1. Oh, and by the way, why are purer-than-everyone-especially-nationalists libertarians trying to appeal to our anti-Chinese feelings in the headline? How pure is that?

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  19. Trump is no genius, but it amazes me how so few of you understand how negotiations work. I guess it’s because most of your are cubicle working employEES, not employERS who actually have to deal with real shit.

    Trump talks specifically about his negotiating tactics in some of his books, of which I have read one in full, and chunks of another. He’s throwing a lot of this stuff out there like he would do in a normal business deal, but in politics, because most politicians are such fucking pussies, these tactics are often not used, or at least not to extremes. Cue everybody freaking out.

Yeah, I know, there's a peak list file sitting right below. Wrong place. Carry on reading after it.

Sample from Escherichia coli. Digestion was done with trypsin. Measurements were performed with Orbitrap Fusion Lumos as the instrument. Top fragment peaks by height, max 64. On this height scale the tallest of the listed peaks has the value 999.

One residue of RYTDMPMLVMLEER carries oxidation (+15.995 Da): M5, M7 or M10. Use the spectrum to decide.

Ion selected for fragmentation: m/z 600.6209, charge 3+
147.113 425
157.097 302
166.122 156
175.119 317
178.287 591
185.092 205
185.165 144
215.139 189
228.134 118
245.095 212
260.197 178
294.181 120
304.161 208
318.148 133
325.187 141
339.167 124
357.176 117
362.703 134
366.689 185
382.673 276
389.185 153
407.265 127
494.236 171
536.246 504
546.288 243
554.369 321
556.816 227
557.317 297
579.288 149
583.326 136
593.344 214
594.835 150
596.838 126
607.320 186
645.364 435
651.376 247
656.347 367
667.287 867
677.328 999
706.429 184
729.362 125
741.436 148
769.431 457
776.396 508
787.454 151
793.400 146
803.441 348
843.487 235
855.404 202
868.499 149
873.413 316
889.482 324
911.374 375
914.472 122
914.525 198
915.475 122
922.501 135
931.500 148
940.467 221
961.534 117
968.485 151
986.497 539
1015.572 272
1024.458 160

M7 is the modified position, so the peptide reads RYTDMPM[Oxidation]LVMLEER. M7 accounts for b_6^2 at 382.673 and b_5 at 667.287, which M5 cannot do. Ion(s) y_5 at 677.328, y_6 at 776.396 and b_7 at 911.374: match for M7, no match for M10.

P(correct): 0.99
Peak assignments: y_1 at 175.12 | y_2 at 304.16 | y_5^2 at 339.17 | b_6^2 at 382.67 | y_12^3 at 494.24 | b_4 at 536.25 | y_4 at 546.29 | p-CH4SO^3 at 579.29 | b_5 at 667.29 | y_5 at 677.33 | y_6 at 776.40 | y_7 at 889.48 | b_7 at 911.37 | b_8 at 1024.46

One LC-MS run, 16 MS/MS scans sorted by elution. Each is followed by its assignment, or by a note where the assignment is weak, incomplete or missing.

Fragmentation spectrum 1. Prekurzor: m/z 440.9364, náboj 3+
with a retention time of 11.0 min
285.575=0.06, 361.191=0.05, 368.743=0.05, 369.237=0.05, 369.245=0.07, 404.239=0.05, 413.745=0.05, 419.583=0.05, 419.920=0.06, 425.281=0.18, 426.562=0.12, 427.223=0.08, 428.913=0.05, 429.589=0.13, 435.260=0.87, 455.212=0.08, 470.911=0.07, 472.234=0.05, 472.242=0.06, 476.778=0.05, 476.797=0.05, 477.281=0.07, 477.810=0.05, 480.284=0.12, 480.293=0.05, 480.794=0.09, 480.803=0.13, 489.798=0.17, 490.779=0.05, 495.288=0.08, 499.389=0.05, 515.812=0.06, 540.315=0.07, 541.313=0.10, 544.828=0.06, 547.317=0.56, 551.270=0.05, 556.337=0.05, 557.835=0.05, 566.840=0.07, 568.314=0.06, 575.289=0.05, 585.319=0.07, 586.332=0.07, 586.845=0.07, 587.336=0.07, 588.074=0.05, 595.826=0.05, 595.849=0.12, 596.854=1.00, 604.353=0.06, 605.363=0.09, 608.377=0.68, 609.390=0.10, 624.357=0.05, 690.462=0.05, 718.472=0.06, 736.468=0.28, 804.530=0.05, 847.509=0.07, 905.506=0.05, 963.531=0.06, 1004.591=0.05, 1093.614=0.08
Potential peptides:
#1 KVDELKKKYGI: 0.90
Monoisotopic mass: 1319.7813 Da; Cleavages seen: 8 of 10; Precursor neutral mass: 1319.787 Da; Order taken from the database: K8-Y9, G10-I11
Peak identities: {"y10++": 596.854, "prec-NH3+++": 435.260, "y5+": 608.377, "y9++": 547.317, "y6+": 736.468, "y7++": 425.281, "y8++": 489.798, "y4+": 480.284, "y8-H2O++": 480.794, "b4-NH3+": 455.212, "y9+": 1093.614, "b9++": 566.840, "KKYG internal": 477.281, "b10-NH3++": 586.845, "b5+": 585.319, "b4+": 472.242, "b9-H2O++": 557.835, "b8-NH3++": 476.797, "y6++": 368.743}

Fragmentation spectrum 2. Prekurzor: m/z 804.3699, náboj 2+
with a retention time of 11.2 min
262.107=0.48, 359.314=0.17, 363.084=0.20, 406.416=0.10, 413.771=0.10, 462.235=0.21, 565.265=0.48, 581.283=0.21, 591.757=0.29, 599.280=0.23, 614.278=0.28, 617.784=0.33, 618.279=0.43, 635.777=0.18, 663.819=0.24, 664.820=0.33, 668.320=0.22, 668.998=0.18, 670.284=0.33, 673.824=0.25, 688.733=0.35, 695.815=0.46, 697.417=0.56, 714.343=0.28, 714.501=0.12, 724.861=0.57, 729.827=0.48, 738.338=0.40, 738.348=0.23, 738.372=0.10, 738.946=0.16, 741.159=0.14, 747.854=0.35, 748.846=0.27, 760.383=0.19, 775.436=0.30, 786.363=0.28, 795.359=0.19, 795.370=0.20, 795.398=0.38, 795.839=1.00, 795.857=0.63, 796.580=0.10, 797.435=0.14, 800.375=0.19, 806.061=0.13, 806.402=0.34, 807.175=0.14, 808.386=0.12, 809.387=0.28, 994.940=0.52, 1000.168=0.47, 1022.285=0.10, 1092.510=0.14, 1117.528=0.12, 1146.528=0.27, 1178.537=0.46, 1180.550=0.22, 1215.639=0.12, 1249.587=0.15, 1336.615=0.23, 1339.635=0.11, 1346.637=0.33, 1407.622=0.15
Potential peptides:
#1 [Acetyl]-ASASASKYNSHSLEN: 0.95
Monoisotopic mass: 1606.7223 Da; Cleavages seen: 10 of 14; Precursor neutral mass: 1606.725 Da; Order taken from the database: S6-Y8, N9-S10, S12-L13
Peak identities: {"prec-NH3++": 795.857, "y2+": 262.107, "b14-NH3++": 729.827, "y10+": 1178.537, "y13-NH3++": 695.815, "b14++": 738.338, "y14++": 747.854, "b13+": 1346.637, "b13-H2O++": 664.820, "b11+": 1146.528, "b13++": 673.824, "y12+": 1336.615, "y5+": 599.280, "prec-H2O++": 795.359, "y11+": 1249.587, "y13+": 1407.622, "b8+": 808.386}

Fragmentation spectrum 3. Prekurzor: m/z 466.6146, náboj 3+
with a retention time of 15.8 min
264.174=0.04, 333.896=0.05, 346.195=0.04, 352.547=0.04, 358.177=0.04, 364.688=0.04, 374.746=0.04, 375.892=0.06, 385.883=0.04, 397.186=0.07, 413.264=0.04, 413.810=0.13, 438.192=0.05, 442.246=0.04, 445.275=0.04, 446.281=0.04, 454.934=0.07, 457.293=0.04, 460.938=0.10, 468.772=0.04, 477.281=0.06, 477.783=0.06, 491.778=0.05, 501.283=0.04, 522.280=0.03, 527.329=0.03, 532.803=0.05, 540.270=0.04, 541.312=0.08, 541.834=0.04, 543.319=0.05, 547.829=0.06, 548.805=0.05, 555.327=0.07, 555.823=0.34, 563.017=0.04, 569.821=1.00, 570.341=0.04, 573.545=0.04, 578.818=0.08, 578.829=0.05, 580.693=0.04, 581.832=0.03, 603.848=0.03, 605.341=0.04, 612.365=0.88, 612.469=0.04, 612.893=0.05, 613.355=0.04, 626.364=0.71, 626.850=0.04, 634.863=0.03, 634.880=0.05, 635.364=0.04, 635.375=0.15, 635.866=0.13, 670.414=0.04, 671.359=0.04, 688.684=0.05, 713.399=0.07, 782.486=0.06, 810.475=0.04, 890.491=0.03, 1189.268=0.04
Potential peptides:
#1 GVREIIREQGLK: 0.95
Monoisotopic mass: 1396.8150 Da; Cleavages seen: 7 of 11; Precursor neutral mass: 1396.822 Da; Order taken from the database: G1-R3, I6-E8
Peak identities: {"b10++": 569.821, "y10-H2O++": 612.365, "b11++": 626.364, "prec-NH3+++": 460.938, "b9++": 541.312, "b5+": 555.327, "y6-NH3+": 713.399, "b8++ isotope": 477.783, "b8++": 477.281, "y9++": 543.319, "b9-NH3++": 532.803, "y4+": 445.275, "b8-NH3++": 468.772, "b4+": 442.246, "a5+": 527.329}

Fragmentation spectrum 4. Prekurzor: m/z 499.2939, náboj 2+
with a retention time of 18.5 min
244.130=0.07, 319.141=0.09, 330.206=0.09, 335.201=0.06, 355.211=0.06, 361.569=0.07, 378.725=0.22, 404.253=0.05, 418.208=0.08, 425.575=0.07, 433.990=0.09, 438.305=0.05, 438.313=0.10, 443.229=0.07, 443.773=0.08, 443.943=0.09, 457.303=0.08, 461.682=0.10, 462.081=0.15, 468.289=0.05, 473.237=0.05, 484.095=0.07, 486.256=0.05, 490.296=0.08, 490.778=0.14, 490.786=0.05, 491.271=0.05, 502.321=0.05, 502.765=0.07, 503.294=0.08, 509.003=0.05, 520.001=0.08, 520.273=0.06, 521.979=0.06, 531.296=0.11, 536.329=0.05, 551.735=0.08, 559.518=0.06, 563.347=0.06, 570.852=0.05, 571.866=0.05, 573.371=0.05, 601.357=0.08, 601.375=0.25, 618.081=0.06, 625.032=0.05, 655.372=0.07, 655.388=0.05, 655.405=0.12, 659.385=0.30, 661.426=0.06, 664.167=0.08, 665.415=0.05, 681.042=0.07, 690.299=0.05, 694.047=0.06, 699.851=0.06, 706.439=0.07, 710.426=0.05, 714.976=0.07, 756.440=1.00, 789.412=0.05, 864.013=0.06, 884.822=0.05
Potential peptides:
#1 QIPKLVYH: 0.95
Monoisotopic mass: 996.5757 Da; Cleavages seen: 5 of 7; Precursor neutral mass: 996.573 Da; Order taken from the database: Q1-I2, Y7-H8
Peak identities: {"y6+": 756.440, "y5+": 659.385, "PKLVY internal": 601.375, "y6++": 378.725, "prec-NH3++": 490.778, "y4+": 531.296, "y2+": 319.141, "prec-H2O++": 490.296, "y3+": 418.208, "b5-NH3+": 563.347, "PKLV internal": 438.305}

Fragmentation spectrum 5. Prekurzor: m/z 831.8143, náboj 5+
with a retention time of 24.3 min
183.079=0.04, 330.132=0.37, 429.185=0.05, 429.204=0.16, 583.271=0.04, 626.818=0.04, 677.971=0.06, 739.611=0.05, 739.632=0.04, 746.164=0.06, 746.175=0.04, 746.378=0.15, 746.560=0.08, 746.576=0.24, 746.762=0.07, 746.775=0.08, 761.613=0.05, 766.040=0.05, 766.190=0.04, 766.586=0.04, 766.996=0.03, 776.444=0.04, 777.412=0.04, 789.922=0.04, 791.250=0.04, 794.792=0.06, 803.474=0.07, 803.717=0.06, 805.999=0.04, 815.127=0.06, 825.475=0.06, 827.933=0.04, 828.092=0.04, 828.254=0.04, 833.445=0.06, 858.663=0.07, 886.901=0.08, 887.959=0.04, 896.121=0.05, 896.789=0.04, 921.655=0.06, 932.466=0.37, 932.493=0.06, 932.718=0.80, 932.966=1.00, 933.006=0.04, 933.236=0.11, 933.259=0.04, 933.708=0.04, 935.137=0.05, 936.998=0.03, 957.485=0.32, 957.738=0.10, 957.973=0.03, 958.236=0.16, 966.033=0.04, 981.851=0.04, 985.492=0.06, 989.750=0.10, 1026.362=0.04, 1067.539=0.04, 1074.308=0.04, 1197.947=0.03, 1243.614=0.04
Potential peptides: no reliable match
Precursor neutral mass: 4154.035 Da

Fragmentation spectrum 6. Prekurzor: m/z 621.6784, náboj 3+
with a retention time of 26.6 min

He’s throwing out crazy ideas so he can negotiate back to something in the middle, which is where he wanted to be in the first place. He’s using the threat of crazy actions to make the other side agree to sane actions. This is all negotiation 101 shit. My dad, a business owner, done learnt me this kind of shit when I was still a teenager. Apparently some people never learned these things.

    You people are such n00bs for not getting some of this stuff… But I guess that’s what comes from an entire life of being told what to do by bosses who actually know how shit really works. Trump does not impress me much, but there are legitimate things to gripe about, and stupid stuff to gripe about. His negotiation methods are stupid to gripe about IMO.